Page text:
Bunsen can morph shape and alter size, and some foods instigate dramatic changes in him. When he's under the influence, he's an oversized threatening presence with massive feet, large teeth, and menacing claws. Cartoon violence such as bumps, crashes, and falls are common. Some scenes show what would be fatal accidents in the real world, such as people falling into a fiery pit.

Sexy Stuff

Mikey harbors a not-so-secret crush on his classmate Sophie, and he gets swoony when he's around her. Rarely there are hints at more, such asas when Bunsen asks his friend, "Did you want to spawn with her?"

Language
Consumerism
Drinking, Drugs & Smoking

What parents need to know

Parents need to know that Bunsen Is a Beast is an animated series from the creator of Fairly Odd Parents with prominent messages about inclusiveness and appreciating differences, as shown by a beast's arrival as a student at a human middle school. A boy's determination to befriend his new classmate and help him acclimate is a heart-warmer, but as the story continues, Bunsen's behavior is still pretty out of control. Of course, kids will like the show's over-the-top situations and Bunsen's bizarre reactions to them, and there's some body humor mixed in as well. Expect some hints at a boy's crush on his pretty classmate and a lot of meanness from the class bully, who's determined to oust Bunsen from her school.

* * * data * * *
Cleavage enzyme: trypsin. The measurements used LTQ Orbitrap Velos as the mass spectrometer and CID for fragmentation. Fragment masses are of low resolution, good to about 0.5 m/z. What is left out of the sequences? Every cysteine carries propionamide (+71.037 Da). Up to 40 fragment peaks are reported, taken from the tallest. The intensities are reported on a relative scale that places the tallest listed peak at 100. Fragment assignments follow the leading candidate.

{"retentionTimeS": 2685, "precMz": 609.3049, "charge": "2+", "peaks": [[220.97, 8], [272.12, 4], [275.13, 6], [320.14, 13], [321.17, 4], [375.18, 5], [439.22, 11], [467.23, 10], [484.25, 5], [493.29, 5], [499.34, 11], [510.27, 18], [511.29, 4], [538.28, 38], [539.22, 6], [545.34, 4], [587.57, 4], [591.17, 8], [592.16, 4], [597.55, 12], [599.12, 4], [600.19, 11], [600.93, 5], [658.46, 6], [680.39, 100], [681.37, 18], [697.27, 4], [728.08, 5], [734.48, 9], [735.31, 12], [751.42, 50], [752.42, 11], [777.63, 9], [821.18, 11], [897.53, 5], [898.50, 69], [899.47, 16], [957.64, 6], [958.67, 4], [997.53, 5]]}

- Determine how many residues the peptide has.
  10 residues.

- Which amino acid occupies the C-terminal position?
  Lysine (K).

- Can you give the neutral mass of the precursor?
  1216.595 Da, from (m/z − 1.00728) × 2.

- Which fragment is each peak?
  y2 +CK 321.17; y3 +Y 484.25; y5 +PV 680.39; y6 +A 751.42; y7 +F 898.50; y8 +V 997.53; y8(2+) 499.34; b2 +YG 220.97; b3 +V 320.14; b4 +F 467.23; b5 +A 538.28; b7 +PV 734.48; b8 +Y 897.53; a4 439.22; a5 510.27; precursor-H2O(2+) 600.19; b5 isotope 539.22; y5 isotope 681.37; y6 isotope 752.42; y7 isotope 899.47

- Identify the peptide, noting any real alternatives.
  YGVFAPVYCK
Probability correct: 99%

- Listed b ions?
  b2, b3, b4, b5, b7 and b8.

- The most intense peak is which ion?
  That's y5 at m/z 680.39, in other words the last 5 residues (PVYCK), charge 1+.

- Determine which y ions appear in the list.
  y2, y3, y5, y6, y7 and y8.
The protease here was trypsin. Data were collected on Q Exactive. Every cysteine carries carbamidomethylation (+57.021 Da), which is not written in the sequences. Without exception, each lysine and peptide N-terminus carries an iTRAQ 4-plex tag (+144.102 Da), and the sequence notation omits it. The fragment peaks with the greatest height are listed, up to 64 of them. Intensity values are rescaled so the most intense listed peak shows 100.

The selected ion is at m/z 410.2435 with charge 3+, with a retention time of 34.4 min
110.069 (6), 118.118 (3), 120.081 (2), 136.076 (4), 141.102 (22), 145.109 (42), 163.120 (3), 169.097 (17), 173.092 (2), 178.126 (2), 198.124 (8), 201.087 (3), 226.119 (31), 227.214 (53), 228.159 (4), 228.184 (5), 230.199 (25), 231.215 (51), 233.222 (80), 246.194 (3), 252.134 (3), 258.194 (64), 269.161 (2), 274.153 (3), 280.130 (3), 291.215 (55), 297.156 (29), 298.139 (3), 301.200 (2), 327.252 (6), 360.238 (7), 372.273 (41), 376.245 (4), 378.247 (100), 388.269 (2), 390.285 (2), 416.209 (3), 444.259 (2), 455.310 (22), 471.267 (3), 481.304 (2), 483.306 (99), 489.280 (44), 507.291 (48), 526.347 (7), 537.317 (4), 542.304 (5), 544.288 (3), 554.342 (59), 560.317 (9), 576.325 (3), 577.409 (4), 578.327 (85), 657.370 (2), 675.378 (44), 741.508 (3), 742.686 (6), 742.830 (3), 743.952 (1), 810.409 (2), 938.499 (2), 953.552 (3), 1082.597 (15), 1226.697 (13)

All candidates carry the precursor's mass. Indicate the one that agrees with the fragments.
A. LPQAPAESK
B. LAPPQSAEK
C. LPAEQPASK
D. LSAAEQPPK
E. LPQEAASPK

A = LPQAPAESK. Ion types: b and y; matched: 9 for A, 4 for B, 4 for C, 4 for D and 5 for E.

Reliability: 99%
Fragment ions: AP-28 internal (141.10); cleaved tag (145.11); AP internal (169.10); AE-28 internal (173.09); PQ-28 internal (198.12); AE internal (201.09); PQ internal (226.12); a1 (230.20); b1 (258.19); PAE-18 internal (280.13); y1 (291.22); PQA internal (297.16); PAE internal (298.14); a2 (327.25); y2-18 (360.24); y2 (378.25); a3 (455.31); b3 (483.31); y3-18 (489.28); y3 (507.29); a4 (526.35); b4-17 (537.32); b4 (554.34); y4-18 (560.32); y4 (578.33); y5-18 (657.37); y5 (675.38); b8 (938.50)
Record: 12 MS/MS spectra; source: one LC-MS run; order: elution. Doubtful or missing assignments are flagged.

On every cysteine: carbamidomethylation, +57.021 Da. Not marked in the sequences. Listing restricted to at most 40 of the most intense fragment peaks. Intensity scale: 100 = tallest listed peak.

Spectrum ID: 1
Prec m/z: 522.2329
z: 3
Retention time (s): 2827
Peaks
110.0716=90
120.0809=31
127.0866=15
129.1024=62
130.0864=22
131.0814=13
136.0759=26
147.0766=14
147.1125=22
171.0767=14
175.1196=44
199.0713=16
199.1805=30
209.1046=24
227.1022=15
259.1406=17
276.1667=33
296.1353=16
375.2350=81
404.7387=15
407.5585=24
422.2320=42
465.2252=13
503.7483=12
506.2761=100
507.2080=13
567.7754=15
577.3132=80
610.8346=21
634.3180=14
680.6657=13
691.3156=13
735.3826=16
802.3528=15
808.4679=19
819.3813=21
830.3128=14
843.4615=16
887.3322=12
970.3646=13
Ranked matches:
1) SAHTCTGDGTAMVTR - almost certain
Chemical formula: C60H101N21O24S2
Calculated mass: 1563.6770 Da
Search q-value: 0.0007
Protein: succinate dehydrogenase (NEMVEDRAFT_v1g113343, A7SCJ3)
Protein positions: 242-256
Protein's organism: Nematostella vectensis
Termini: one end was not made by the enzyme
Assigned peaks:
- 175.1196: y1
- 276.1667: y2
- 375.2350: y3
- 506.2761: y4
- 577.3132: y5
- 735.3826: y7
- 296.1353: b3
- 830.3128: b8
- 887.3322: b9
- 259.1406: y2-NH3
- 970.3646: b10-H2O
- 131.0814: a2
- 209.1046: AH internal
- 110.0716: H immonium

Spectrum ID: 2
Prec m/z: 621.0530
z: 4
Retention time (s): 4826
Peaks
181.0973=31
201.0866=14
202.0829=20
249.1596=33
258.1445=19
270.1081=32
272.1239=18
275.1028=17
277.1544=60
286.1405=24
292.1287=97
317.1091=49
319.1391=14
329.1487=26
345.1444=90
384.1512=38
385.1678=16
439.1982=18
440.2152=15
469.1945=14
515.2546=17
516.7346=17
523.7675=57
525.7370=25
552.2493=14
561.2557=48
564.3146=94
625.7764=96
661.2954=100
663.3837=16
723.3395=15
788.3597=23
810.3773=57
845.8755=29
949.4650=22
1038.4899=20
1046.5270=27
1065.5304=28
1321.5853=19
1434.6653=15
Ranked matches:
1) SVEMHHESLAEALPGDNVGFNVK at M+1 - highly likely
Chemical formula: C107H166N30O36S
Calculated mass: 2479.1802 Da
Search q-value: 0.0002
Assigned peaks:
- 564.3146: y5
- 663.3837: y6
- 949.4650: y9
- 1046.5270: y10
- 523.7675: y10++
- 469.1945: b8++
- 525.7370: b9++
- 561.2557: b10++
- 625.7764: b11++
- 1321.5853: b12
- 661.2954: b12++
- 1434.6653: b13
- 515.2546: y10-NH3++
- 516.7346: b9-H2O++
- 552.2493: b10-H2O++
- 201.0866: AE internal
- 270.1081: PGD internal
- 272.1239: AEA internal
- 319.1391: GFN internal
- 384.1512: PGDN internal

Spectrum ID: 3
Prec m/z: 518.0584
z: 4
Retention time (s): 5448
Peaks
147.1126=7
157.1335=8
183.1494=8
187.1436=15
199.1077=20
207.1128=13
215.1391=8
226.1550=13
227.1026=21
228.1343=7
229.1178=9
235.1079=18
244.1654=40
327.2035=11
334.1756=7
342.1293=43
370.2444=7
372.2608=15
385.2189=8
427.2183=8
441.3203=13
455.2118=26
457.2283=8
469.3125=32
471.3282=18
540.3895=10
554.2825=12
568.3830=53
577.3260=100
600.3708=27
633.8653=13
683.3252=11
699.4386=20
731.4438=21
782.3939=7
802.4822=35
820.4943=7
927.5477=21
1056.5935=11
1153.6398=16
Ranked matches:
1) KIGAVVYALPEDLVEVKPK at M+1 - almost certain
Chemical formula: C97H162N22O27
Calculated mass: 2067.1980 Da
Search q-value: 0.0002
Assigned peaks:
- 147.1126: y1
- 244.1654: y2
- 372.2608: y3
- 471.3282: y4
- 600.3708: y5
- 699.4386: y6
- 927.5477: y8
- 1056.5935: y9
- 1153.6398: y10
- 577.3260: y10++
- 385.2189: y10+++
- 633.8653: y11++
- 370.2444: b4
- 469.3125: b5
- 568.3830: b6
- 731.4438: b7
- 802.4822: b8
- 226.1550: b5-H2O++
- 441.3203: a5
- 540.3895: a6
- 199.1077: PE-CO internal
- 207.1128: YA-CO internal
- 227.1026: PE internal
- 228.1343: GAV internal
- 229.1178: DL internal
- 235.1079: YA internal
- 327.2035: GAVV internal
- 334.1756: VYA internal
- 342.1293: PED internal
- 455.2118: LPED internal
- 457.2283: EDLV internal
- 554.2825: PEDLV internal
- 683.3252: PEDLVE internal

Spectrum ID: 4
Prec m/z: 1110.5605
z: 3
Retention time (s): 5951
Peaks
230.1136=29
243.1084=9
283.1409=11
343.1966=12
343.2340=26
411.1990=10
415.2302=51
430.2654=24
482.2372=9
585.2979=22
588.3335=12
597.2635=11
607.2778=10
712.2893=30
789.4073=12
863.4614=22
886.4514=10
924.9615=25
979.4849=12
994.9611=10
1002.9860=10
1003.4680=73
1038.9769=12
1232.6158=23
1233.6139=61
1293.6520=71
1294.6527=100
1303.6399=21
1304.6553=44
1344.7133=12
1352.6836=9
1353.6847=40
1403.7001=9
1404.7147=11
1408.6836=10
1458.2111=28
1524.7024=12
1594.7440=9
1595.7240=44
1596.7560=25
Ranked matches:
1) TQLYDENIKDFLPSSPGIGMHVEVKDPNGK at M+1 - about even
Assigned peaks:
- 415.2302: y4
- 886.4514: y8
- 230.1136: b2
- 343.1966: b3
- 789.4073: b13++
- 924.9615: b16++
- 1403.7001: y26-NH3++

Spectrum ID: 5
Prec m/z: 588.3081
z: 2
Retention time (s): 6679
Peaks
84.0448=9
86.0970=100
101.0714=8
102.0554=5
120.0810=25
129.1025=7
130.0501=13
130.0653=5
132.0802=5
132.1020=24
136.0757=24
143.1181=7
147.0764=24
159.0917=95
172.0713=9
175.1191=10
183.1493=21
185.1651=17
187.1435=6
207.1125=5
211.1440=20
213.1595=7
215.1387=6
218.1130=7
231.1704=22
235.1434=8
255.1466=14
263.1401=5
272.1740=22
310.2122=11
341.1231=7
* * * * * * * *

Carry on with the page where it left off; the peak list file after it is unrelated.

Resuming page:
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User Reviews

  • Parents say
  • Kids say
Adult Written byCart1270 October 2, 2018

Just balancing out the age ratings from adults.

You try to ruin show ratings, I fix it.
Adult Written byTHhe June 15, 2018